This year NAMTA presents a professional development course
for administrators, Tier I: First Principles, October 7-11, 2015, in Baltimore, MD!
Order NAMTA's 2013-2015 supplement to the Whole-School Montessori Handbook, The Evolution of a Montessori High School
NAMTA's purpose is to maintain Montessori traditions, and at the same time, to be on the cutting edge of innovative education. Accordingly, we provide the medium for study, interpretation, and improvement of Montessori education.
An ideal Montessori classroom is sunny and airy but draft-free, with low windows, a tile or wood floor, and about forty square feet per child. Ideally, washrooms are located just off the classroom with child-sized toilets and low sinks. Classrooms are often finished with acoustical ceiling tile and curtains in cool pastels. Child-height water sources and drinking fountains are nice features, along with low light switches. A separate entrance with a cloakroom, plus an adjacent teacher office and storage space, are characteristic of classrooms built for Montessori. Even in large schools, modular classrooms open up to individual outdoor spaces, with interior alcoves and discrete spaces which help create a "house for children" atmosphere.
Classrooms generally consist of approximately 40 square feet per child with both carpeted and wet space with sinks in the room. Wet space is usually about 400 square feet to accommodate lunch.
Furniture styles are varied in design. Tables can have different shapes, including rectangles, squares, ovals, trapezoids. Chairs should be matched to table height, which varies according to the age level of the class. Shelving, whether painted or natural wood, should be light in color, child-sized, and not in excess of eight inches wide for easy access.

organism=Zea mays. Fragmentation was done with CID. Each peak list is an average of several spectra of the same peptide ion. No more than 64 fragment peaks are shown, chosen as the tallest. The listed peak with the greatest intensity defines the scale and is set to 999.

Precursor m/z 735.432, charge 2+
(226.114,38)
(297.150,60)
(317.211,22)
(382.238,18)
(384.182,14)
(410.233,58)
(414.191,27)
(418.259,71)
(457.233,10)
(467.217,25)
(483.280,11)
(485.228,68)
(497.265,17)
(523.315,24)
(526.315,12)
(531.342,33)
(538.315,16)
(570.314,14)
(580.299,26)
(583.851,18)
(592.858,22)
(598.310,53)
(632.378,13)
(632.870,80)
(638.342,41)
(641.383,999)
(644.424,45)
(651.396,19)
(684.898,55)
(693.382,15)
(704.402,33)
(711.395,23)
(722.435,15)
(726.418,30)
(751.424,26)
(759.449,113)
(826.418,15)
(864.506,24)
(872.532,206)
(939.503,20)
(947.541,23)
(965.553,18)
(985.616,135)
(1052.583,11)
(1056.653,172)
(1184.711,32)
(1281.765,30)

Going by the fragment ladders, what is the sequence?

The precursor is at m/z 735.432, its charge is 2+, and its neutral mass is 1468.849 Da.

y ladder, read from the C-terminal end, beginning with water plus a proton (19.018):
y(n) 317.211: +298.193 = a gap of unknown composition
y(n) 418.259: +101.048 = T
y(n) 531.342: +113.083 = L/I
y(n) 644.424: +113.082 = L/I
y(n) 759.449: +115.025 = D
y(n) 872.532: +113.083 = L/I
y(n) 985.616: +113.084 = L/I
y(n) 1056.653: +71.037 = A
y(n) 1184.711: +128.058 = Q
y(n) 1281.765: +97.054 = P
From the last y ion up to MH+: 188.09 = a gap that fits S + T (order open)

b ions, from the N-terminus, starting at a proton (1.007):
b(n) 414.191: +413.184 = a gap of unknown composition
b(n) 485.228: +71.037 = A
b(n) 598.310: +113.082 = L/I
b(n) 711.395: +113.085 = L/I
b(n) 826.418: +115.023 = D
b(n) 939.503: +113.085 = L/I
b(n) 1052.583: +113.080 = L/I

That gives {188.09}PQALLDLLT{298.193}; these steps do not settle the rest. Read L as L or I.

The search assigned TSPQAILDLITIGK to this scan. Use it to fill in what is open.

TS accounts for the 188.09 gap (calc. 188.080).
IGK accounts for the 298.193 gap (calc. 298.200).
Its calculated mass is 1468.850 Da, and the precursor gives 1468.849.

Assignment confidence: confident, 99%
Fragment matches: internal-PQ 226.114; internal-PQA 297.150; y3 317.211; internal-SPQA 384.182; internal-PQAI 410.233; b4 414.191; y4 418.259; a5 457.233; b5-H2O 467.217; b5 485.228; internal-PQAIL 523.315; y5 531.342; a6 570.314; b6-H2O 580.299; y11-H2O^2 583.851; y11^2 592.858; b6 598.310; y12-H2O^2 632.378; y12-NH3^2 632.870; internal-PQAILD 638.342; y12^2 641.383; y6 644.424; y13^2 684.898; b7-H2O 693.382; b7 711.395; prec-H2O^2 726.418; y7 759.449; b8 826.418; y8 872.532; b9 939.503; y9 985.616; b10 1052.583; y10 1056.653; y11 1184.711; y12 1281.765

Enriched outdoor environments include a natural habitat and adjacent gardening and activity space for each classroom. Pick-up/drop off traffic access, benches for waiting children, child-sized picnic tables, and safe playgrounds are other aspects to consider.
Rental space for the classroom is frequently obtained from schools, churches, park buildings, community centers, apartment complexes, private school buildings, nursery schools, and estate mansions. When renting, consider the availability of additional space for expansion at the same site. Look closely at tenants with whom you may have to coexist. Try to obtain a lease with at least one year's notice for cancellation, with opportunity for alteration of the building and some protection against major capital expenses (roof, furnace, asbestos removal, etc.) and a long-term arrangement with specified rent levels (three to five years).
Review the site, keeping in mind zoning, fire, and health regulations, before finalizing classroom design. Panic bars, exit lights, fire alarm pull stations, fire exits, and safety plugs are details which may be overlooked and then cause cost and inconvenience later.